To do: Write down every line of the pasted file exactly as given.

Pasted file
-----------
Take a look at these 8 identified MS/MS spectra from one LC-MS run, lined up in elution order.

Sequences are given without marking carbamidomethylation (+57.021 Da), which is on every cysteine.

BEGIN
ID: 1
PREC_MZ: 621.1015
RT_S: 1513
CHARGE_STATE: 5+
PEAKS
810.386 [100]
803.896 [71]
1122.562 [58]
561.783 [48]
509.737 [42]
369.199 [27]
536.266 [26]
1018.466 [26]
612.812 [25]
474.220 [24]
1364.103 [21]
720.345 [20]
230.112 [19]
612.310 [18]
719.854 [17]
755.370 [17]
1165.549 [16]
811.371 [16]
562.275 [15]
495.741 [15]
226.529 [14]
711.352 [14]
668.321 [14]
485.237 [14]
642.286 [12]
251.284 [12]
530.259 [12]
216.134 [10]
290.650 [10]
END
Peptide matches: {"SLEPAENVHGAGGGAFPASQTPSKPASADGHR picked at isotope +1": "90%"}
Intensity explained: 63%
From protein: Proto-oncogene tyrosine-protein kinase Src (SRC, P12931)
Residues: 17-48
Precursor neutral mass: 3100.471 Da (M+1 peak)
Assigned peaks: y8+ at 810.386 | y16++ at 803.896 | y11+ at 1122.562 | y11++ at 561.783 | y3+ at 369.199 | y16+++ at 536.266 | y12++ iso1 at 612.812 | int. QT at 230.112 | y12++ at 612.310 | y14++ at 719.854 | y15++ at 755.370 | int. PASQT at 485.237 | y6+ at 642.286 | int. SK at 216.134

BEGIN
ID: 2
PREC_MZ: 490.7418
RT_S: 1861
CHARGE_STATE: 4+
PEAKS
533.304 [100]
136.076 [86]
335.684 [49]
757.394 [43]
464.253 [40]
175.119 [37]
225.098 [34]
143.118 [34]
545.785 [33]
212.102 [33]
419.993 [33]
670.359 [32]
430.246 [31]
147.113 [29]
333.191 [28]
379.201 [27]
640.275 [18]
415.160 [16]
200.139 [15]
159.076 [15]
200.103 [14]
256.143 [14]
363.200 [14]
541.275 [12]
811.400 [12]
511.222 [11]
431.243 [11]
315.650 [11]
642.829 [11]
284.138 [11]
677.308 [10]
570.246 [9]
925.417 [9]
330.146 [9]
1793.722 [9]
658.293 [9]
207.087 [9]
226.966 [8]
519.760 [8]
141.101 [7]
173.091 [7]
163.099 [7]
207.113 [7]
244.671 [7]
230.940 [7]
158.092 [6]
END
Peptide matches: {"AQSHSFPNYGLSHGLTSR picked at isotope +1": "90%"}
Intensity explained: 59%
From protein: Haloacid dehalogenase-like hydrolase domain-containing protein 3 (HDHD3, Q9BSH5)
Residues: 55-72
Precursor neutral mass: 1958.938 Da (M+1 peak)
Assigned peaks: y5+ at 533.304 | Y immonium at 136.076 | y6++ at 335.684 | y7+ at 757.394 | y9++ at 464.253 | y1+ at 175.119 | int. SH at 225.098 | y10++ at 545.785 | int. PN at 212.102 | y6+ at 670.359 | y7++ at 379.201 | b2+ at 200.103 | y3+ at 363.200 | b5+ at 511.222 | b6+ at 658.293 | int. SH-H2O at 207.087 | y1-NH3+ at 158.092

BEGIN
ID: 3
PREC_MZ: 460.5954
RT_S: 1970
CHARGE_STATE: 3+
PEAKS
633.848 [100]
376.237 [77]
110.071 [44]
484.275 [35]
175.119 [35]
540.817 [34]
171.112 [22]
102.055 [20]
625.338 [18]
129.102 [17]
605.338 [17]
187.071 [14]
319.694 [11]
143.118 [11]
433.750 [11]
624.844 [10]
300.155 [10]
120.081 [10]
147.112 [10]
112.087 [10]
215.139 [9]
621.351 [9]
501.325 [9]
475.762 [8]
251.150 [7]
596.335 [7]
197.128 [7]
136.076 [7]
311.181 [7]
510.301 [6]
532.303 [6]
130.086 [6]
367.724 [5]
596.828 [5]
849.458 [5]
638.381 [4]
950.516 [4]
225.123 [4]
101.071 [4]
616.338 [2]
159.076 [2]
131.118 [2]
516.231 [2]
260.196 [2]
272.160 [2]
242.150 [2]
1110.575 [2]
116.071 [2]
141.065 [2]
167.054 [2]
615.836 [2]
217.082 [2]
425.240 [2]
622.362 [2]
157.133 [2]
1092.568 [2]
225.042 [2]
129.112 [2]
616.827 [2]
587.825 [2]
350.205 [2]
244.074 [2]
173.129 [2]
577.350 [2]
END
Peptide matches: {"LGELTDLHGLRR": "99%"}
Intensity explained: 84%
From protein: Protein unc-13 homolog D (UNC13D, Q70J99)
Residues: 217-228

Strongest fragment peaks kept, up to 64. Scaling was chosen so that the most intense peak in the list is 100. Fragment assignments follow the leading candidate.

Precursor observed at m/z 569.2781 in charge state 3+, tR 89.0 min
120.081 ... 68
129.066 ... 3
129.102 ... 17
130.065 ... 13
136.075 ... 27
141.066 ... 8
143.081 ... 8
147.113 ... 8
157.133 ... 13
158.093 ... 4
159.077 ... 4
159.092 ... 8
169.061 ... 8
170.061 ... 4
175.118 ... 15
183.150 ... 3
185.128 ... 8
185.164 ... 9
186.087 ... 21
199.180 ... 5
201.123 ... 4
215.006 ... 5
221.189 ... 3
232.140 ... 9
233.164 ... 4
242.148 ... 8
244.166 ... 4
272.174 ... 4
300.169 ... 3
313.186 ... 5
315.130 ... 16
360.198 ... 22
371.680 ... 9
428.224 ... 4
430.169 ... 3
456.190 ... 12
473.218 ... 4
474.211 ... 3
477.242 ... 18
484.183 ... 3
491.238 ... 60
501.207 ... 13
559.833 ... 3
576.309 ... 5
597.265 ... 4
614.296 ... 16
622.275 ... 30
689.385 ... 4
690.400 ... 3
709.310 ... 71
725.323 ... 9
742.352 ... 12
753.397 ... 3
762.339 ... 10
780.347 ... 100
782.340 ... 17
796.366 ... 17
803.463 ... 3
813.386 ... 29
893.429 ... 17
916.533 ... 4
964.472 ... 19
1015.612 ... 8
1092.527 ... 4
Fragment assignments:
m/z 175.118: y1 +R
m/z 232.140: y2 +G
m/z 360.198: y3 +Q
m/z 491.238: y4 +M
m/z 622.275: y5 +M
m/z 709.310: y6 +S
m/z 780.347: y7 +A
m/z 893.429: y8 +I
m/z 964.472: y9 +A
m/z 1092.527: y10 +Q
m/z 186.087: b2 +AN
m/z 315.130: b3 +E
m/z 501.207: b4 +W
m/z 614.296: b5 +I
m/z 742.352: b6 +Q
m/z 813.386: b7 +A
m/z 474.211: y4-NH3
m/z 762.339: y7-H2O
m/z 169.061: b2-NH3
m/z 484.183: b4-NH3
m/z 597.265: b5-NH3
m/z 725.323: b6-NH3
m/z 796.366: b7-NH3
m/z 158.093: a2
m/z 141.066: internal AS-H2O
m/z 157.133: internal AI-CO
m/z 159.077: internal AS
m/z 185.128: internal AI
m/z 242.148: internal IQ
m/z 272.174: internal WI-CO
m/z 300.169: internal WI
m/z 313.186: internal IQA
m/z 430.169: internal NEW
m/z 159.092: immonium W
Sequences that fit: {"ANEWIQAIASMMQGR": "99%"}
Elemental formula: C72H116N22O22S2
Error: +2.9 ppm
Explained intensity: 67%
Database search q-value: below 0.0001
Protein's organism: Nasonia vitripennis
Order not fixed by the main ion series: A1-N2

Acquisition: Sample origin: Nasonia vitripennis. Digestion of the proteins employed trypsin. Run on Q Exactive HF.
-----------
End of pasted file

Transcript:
Take a look at these 8 identified MS/MS spectra from one LC-MS run, lined up in elution order.

Sequences are given without marking carbamidomethylation (+57.021 Da), which is on every cysteine.

BEGIN
ID: 1
PREC_MZ: 621.1015
RT_S: 1513
CHARGE_STATE: 5+
PEAKS
810.386 [100]
803.896 [71]
1122.562 [58]
561.783 [48]
509.737 [42]
369.199 [27]
536.266 [26]
1018.466 [26]
612.812 [25]
474.220 [24]
1364.103 [21]
720.345 [20]
230.112 [19]
612.310 [18]
719.854 [17]
755.370 [17]
1165.549 [16]
811.371 [16]
562.275 [15]
495.741 [15]
226.529 [14]
711.352 [14]
668.321 [14]
485.237 [14]
642.286 [12]
251.284 [12]
530.259 [12]
216.134 [10]
290.650 [10]
END
Peptide matches: {"SLEPAENVHGAGGGAFPASQTPSKPASADGHR picked at isotope +1": "90%"}
Intensity explained: 63%
From protein: Proto-oncogene tyrosine-protein kinase Src (SRC, P12931)
Residues: 17-48
Precursor neutral mass: 3100.471 Da (M+1 peak)
Assigned peaks: y8+ at 810.386 | y16++ at 803.896 | y11+ at 1122.562 | y11++ at 561.783 | y3+ at 369.199 | y16+++ at 536.266 | y12++ iso1 at 612.812 | int. QT at 230.112 | y12++ at 612.310 | y14++ at 719.854 | y15++ at 755.370 | int. PASQT at 485.237 | y6+ at 642.286 | int. SK at 216.134

BEGIN
ID: 2
PREC_MZ: 490.7418
RT_S: 1861
CHARGE_STATE: 4+
PEAKS
533.304 [100]
136.076 [86]
335.684 [49]
757.394 [43]
464.253 [40]
175.119 [37]
225.098 [34]
143.118 [34]
545.785 [33]
212.102 [33]
419.993 [33]
670.359 [32]
430.246 [31]
147.113 [29]
333.191 [28]
379.201 [27]
640.275 [18]
415.160 [16]
200.139 [15]
159.076 [15]
200.103 [14]
256.143 [14]
363.200 [14]
541.275 [12]
811.400 [12]
511.222 [11]
431.243 [11]
315.650 [11]
642.829 [11]
284.138 [11]
677.308 [10]
570.246 [9]
925.417 [9]
330.146 [9]
1793.722 [9]
658.293 [9]
207.087 [9]
226.966 [8]
519.760 [8]
141.101 [7]
173.091 [7]
163.099 [7]
207.113 [7]
244.671 [7]
230.940 [7]
158.092 [6]
END
Peptide matches: {"AQSHSFPNYGLSHGLTSR picked at isotope +1": "90%"}
Intensity explained: 59%
From protein: Haloacid dehalogenase-like hydrolase domain-containing protein 3 (HDHD3, Q9BSH5)
Residues: 55-72
Precursor neutral mass: 1958.938 Da (M+1 peak)
Assigned peaks: y5+ at 533.304 | Y immonium at 136.076 | y6++ at 335.684 | y7+ at 757.394 | y9++ at 464.253 | y1+ at 175.119 | int. SH at 225.098 | y10++ at 545.785 | int. PN at 212.102 | y6+ at 670.359 | y7++ at 379.201 | b2+ at 200.103 | y3+ at 363.200 | b5+ at 511.222 | b6+ at 658.293 | int. SH-H2O at 207.087 | y1-NH3+ at 158.092

BEGIN
ID: 3
PREC_MZ: 460.5954
RT_S: 1970
CHARGE_STATE: 3+
PEAKS
633.848 [100]
376.237 [77]
110.071 [44]
484.275 [35]
175.119 [35]
540.817 [34]
171.112 [22]
102.055 [20]
625.338 [18]
129.102 [17]
605.338 [17]
187.071 [14]
319.694 [11]
143.118 [11]
433.750 [11]
624.844 [10]
300.155 [10]
120.081 [10]
147.112 [10]
112.087 [10]
215.139 [9]
621.351 [9]
501.325 [9]
475.762 [8]
251.150 [7]
596.335 [7]
197.128 [7]
136.076 [7]
311.181 [7]
510.301 [6]
532.303 [6]
130.086 [6]
367.724 [5]
596.828 [5]
849.458 [5]
638.381 [4]
950.516 [4]
225.123 [4]
101.071 [4]
616.338 [2]
159.076 [2]
131.118 [2]
516.231 [2]
260.196 [2]
272.160 [2]
242.150 [2]
1110.575 [2]
116.071 [2]
141.065 [2]
167.054 [2]
615.836 [2]
217.082 [2]
425.240 [2]
622.362 [2]
157.133 [2]
1092.568 [2]
225.042 [2]
129.112 [2]
616.827 [2]
587.825 [2]
350.205 [2]
244.074 [2]
173.129 [2]
577.350 [2]
END
Peptide matches: {"LGELTDLHGLRR": "99%"}
Intensity explained: 84%
From protein: Protein unc-13 homolog D (UNC13D, Q70J99)
Residues: 217-228

Strongest fragment peaks kept, up to 64. Scaling was chosen so that the most intense peak in the list is 100. Fragment assignments follow the leading candidate.

Precursor observed at m/z 569.2781 in charge state 3+, tR 89.0 min
120.081 ... 68
129.066 ... 3
129.102 ... 17
130.065 ... 13
136.075 ... 27
141.066 ... 8
143.081 ... 8
147.113 ... 8
157.133 ... 13
158.093 ... 4
159.077 ... 4
159.092 ... 8
169.061 ... 8
170.061 ... 4
175.118 ... 15
183.150 ... 3
185.128 ... 8
185.164 ... 9
186.087 ... 21
199.180 ... 5
201.123 ... 4
215.006 ... 5
221.189 ... 3
232.140 ... 9
233.164 ... 4
242.148 ... 8
244.166 ... 4
272.174 ... 4
300.169 ... 3
313.186 ... 5
315.130 ... 16
360.198 ... 22
371.680 ... 9
428.224 ... 4
430.169 ... 3
456.190 ... 12
473.218 ... 4
474.211 ... 3
477.242 ... 18
484.183 ... 3
491.238 ... 60
501.207 ... 13
559.833 ... 3
576.309 ... 5
597.265 ... 4
614.296 ... 16
622.275 ... 30
689.385 ... 4
690.400 ... 3
709.310 ... 71
725.323 ... 9
742.352 ... 12
753.397 ... 3
762.339 ... 10
780.347 ... 100
782.340 ... 17
796.366 ... 17
803.463 ... 3
813.386 ... 29
893.429 ... 17
916.533 ... 4
964.472 ... 19
1015.612 ... 8
1092.527 ... 4
Fragment assignments:
m/z 175.118: y1 +R
m/z 232.140: y2 +G
m/z 360.198: y3 +Q
m/z 491.238: y4 +M
m/z 622.275: y5 +M
m/z 709.310: y6 +S
m/z 780.347: y7 +A
m/z 893.429: y8 +I
m/z 964.472: y9 +A
m/z 1092.527: y10 +Q
m/z 186.087: b2 +AN
m/z 315.130: b3 +E
m/z 501.207: b4 +W
m/z 614.296: b5 +I
m/z 742.352: b6 +Q
m/z 813.386: b7 +A
m/z 474.211: y4-NH3
m/z 762.339: y7-H2O
m/z 169.061: b2-NH3
m/z 484.183: b4-NH3
m/z 597.265: b5-NH3
m/z 725.323: b6-NH3
m/z 796.366: b7-NH3
m/z 158.093: a2
m/z 141.066: internal AS-H2O
m/z 157.133: internal AI-CO
m/z 159.077: internal AS
m/z 185.128: internal AI
m/z 242.148: internal IQ
m/z 272.174: internal WI-CO
m/z 300.169: internal WI
m/z 313.186: internal IQA
m/z 430.169: internal NEW
m/z 159.092: immonium W
Sequences that fit: {"ANEWIQAIASMMQGR": "99%"}
Elemental formula: C72H116N22O22S2
Error: +2.9 ppm
Explained intensity: 67%
Database search q-value: below 0.0001
Protein's organism: Nasonia vitripennis
Order not fixed by the main ion series: A1-N2

Acquisition: Sample origin: Nasonia vitripennis. Digestion of the proteins employed trypsin. Run on Q Exactive HF.